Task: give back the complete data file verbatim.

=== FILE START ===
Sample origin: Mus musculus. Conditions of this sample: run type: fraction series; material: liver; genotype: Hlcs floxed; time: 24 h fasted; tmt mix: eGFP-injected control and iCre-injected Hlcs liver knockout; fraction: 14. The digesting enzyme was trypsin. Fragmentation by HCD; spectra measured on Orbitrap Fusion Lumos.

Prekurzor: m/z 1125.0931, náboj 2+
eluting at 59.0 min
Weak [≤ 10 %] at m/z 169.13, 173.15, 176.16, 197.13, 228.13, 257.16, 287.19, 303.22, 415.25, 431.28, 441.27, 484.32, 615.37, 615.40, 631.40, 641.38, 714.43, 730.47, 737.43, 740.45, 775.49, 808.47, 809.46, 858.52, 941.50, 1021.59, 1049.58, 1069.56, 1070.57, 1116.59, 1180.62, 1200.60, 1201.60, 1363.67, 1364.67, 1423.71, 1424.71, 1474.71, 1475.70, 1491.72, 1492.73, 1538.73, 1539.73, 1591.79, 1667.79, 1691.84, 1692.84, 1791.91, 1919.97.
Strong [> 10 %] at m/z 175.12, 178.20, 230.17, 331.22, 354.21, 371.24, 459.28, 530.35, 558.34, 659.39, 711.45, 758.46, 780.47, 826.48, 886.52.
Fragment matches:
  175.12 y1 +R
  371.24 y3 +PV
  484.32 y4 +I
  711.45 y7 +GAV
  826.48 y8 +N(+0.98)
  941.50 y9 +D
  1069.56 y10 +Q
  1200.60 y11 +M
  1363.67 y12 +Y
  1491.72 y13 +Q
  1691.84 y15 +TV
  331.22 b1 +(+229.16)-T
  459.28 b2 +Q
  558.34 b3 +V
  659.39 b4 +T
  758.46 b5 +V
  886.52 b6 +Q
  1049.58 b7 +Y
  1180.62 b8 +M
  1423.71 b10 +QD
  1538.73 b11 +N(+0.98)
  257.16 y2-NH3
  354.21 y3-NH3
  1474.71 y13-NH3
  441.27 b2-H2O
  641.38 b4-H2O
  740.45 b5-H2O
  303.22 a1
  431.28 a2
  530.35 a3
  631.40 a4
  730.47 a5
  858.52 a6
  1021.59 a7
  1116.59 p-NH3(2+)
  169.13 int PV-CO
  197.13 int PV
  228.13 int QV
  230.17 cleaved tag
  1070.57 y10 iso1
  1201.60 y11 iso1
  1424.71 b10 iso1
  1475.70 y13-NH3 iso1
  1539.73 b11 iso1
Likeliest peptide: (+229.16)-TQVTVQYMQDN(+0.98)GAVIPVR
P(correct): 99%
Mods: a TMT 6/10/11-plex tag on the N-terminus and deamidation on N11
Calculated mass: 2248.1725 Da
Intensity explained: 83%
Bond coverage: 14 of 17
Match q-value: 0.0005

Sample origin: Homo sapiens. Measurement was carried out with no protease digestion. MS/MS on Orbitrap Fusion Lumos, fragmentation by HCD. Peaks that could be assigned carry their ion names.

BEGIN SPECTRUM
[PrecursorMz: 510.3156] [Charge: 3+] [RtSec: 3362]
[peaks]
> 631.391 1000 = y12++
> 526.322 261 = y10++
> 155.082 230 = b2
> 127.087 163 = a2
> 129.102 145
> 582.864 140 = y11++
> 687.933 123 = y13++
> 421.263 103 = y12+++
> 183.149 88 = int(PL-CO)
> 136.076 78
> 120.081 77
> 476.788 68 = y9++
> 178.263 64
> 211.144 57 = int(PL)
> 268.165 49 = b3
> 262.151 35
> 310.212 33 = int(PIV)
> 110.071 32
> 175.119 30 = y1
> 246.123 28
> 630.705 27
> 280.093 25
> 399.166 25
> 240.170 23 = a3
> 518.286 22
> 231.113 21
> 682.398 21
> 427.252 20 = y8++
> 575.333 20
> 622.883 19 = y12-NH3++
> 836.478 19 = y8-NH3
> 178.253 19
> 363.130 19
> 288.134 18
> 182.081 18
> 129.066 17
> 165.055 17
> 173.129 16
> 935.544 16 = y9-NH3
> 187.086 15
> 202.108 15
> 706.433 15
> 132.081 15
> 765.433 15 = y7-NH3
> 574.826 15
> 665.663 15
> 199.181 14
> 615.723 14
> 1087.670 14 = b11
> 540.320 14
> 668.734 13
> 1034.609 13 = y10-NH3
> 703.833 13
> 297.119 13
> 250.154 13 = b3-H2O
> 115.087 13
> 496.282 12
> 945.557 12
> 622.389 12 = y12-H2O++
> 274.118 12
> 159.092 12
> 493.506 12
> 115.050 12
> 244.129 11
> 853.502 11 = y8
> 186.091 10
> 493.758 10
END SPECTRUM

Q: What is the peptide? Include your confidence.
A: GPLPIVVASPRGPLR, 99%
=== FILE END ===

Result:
Sample origin: Mus musculus. Conditions of this sample: run type: fraction series; material: liver; genotype: Hlcs floxed; time: 24 h fasted; tmt mix: eGFP-injected control and iCre-injected Hlcs liver knockout; fraction: 14. The digesting enzyme was trypsin. Fragmentation by HCD; spectra measured on Orbitrap Fusion Lumos.

Prekurzor: m/z 1125.0931, náboj 2+
eluting at 59.0 min
Weak [≤ 10 %] at m/z 169.13, 173.15, 176.16, 197.13, 228.13, 257.16, 287.19, 303.22, 415.25, 431.28, 441.27, 484.32, 615.37, 615.40, 631.40, 641.38, 714.43, 730.47, 737.43, 740.45, 775.49, 808.47, 809.46, 858.52, 941.50, 1021.59, 1049.58, 1069.56, 1070.57, 1116.59, 1180.62, 1200.60, 1201.60, 1363.67, 1364.67, 1423.71, 1424.71, 1474.71, 1475.70, 1491.72, 1492.73, 1538.73, 1539.73, 1591.79, 1667.79, 1691.84, 1692.84, 1791.91, 1919.97.
Strong [> 10 %] at m/z 175.12, 178.20, 230.17, 331.22, 354.21, 371.24, 459.28, 530.35, 558.34, 659.39, 711.45, 758.46, 780.47, 826.48, 886.52.
Fragment matches:
  175.12 y1 +R
  371.24 y3 +PV
  484.32 y4 +I
  711.45 y7 +GAV
  826.48 y8 +N(+0.98)
  941.50 y9 +D
  1069.56 y10 +Q
  1200.60 y11 +M
  1363.67 y12 +Y
  1491.72 y13 +Q
  1691.84 y15 +TV
  331.22 b1 +(+229.16)-T
  459.28 b2 +Q
  558.34 b3 +V
  659.39 b4 +T
  758.46 b5 +V
  886.52 b6 +Q
  1049.58 b7 +Y
  1180.62 b8 +M
  1423.71 b10 +QD
  1538.73 b11 +N(+0.98)
  257.16 y2-NH3
  354.21 y3-NH3
  1474.71 y13-NH3
  441.27 b2-H2O
  641.38 b4-H2O
  740.45 b5-H2O
  303.22 a1
  431.28 a2
  530.35 a3
  631.40 a4
  730.47 a5
  858.52 a6
  1021.59 a7
  1116.59 p-NH3(2+)
  169.13 int PV-CO
  197.13 int PV
  228.13 int QV
  230.17 cleaved tag
  1070.57 y10 iso1
  1201.60 y11 iso1
  1424.71 b10 iso1
  1475.70 y13-NH3 iso1
  1539.73 b11 iso1
Likeliest peptide: (+229.16)-TQVTVQYMQDN(+0.98)GAVIPVR
P(correct): 99%
Mods: a TMT 6/10/11-plex tag on the N-terminus and deamidation on N11
Calculated mass: 2248.1725 Da
Intensity explained: 83%
Bond coverage: 14 of 17
Match q-value: 0.0005

Sample origin: Homo sapiens. Measurement was carried out with no protease digestion. MS/MS on Orbitrap Fusion Lumos, fragmentation by HCD. Peaks that could be assigned carry their ion names.

BEGIN SPECTRUM
[PrecursorMz: 510.3156] [Charge: 3+] [RtSec: 3362]
[peaks]
> 631.391 1000 = y12++
> 526.322 261 = y10++
> 155.082 230 = b2
> 127.087 163 = a2
> 129.102 145
> 582.864 140 = y11++
> 687.933 123 = y13++
> 421.263 103 = y12+++
> 183.149 88 = int(PL-CO)
> 136.076 78
> 120.081 77
> 476.788 68 = y9++
> 178.263 64
> 211.144 57 = int(PL)
> 268.165 49 = b3
> 262.151 35
> 310.212 33 = int(PIV)
> 110.071 32
> 175.119 30 = y1
> 246.123 28
> 630.705 27
> 280.093 25
> 399.166 25
> 240.170 23 = a3
> 518.286 22
> 231.113 21
> 682.398 21
> 427.252 20 = y8++
> 575.333 20
> 622.883 19 = y12-NH3++
> 836.478 19 = y8-NH3
> 178.253 19
> 363.130 19
> 288.134 18
> 182.081 18
> 129.066 17
> 165.055 17
> 173.129 16
> 935.544 16 = y9-NH3
> 187.086 15
> 202.108 15
> 706.433 15
> 132.081 15
> 765.433 15 = y7-NH3
> 574.826 15
> 665.663 15
> 199.181 14
> 615.723 14
> 1087.670 14 = b11
> 540.320 14
> 668.734 13
> 1034.609 13 = y10-NH3
> 703.833 13
> 297.119 13
> 250.154 13 = b3-H2O
> 115.087 13
> 496.282 12
> 945.557 12
> 622.389 12 = y12-H2O++
> 274.118 12
> 159.092 12
> 493.506 12
> 115.050 12
> 244.129 11
> 853.502 11 = y8
> 186.091 10
> 493.758 10
END SPECTRUM

Q: What is the peptide? Include your confidence.
A: GPLPIVVASPRGPLR, 99%